Economics and science fiction have various overlaps. Science fiction is a genre that has long toyed with alternative economic institutions, imagining different types of production, property or money, and seeing where such changes might lead. Economics, as Jens Beckert’s recent work has emphasised, involves various ‘fictional expectations’ in the form of risk models, future income streams, a belief in the sustained value of money and so on. Both are responses to the condition of modernity, that requires us to face and produce representations of a fundamentally uncertain future. A key difference, one might add, is that science fiction writers remember that it’s uncertain, and their fictions are just that.
The recently published volume Economic Science Fictions, of which I’m the editor, seeks to interrogate the interface of economics and science fiction in new and surprising ways, that span the social sciences and humanities. As the work of Ursula K Le Guin best demonstrated, science fiction has often had a utopian streak that reminds us that no economic system is permanent, and there is nothing natural or inevitable about any model of political economy. The economy is a set of artifices, that will come and go over time, and can be re-imagined at any moment.
The revival of utopian thinking on the left, as manifest in books such as Inventing the Future, has greatly expanded the scope of critical political economy and radical public policy-making, following the long neoliberal era in which only minor adjustments to fiscal policy and public service management were viewed as credible. Ironically, the neoliberal pioneers of the 1930s and 1940s were themselves possessed of a certain utopian, inventive spirit, that they saw amongst the Left, and believed needed to be applied to the resuscitation of liberal economics and conservative politics. As Philip Mirowski has detailed, figures such as Friedrich Hayek were resolute modernisers and creators, looking to the future to create a different capitalism.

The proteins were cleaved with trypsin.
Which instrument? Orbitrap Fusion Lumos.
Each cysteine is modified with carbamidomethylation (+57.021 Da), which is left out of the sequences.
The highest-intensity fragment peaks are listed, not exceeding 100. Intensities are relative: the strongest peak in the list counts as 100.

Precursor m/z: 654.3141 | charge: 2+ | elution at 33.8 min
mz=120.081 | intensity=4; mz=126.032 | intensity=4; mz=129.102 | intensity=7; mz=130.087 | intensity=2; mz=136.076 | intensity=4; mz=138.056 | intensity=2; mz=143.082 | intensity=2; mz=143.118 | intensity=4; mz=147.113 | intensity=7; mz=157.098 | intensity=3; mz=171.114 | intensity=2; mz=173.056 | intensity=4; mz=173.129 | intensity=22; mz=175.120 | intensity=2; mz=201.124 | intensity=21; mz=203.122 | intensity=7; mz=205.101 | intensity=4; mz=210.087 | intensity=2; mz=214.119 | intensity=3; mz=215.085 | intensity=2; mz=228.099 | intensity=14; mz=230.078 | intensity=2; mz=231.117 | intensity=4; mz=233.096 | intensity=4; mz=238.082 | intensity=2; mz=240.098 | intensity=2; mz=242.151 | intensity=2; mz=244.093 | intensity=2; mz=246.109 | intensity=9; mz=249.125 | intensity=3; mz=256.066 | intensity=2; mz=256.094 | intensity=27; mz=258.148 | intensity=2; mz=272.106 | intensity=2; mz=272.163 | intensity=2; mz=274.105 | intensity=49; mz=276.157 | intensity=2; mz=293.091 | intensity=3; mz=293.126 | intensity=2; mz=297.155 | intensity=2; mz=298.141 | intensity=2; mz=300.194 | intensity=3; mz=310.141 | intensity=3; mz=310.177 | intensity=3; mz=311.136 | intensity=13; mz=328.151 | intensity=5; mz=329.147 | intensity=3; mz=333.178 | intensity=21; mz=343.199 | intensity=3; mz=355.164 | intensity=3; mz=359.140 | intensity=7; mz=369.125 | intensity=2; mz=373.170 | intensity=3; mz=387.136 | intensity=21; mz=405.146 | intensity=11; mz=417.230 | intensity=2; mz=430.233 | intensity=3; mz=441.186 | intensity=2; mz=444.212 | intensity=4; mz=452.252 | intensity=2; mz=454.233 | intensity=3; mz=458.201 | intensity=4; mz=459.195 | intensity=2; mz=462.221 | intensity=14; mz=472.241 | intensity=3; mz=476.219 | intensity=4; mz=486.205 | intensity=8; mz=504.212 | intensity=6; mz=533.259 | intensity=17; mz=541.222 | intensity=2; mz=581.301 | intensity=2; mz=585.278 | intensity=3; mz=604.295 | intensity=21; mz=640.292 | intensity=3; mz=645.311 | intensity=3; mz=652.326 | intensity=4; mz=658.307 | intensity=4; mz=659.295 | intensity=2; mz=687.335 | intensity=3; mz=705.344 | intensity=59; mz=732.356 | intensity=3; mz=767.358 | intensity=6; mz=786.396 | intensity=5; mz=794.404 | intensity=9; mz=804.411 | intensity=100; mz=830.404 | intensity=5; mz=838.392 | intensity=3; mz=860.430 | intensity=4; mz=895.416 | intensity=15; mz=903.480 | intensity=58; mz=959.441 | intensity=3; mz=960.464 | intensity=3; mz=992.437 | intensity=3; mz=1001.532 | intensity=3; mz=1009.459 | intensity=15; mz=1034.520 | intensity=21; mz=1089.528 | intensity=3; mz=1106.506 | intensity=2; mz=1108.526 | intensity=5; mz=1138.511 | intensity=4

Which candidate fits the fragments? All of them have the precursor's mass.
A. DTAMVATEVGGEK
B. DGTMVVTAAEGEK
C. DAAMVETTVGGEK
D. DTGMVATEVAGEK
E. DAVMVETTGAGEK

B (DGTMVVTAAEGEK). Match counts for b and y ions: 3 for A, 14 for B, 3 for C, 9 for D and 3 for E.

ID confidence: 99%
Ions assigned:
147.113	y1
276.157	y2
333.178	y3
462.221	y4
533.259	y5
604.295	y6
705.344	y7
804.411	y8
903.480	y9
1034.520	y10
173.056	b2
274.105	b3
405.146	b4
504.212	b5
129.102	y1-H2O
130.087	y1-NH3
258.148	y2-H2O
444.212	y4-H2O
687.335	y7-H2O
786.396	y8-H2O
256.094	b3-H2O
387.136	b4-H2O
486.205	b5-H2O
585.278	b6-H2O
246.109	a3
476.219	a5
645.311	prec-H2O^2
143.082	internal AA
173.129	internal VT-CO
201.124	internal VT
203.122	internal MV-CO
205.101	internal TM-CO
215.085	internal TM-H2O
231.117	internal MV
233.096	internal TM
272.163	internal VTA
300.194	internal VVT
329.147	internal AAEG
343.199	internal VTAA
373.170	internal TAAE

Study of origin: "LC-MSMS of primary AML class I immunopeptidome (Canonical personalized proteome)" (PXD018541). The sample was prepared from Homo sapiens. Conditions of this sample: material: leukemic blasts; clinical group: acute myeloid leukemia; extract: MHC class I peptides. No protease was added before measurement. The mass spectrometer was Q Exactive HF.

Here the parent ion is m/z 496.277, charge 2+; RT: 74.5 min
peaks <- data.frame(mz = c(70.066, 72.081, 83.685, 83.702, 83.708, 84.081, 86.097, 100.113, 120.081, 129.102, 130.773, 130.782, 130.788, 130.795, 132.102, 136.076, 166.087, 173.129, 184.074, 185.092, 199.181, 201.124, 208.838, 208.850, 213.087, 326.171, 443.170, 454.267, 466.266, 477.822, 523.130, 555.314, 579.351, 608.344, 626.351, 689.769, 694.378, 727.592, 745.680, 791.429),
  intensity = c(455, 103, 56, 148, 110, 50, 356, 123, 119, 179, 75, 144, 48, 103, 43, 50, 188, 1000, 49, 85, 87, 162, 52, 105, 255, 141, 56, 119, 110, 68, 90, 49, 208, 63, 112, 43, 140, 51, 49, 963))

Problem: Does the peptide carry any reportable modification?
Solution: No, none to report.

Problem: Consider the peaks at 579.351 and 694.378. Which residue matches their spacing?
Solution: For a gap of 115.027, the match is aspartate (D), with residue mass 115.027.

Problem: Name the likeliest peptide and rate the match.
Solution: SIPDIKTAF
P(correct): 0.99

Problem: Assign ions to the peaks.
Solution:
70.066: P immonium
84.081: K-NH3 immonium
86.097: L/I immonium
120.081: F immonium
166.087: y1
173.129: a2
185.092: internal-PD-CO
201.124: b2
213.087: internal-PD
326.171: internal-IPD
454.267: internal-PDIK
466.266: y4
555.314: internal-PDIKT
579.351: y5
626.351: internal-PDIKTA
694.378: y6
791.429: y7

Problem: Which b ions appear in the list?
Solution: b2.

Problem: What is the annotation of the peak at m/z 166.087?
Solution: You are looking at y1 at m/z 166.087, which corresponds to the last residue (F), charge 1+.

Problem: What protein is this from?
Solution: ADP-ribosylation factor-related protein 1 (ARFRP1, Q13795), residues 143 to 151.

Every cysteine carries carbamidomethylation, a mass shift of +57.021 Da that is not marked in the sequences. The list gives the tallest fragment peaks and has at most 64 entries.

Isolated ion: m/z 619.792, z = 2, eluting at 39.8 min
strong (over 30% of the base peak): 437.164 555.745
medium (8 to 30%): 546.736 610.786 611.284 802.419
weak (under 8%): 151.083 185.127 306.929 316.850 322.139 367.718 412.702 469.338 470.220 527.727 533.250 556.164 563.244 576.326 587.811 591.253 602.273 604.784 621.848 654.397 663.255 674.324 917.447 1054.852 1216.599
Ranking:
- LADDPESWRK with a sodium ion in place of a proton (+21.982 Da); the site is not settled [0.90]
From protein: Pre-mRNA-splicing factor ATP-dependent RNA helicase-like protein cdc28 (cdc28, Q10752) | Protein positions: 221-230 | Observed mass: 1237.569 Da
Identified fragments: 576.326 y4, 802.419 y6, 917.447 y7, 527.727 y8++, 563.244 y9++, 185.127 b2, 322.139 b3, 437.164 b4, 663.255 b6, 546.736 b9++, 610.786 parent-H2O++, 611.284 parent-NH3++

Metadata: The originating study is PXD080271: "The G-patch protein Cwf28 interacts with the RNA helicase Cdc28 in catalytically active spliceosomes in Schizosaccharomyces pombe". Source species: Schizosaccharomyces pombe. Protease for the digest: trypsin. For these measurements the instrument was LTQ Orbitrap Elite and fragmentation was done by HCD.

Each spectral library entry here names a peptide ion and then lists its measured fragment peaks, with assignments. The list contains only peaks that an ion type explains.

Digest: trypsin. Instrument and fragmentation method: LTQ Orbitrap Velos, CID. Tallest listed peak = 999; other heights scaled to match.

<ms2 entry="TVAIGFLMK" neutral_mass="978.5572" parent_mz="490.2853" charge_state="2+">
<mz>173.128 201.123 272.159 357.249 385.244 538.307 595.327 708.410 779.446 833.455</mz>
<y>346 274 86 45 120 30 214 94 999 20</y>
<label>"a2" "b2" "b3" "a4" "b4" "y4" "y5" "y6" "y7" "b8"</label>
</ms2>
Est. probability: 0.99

So how to facilitate this marriage of economics and science fiction? While there is a thriving and admirable field of science fiction studies within the humanities, I was keen that the book would not only involve readings of texts, so as to bring to light certain economic themes. I really wanted to smash different worlds together – to get economists writing about fiction, anthropologists re-imagining money or property, fiction writers engaging with economics, and to challenge the very ‘reality’ of ‘the economy’ and its constituent parts (corporation, market, price, money, work etc.) in the process.
One of the first pieces I commissioned was by the heterodox economist Ha-Joon Chang, who I knew was an avid science fiction fan. As a critic of neo-classical economics, he was able to point to the various fictions that are at the heart of economic orthodoxy, and some of the key utopian and dystopian themes from classic science fiction texts, that cast different light on contemporary capitalism.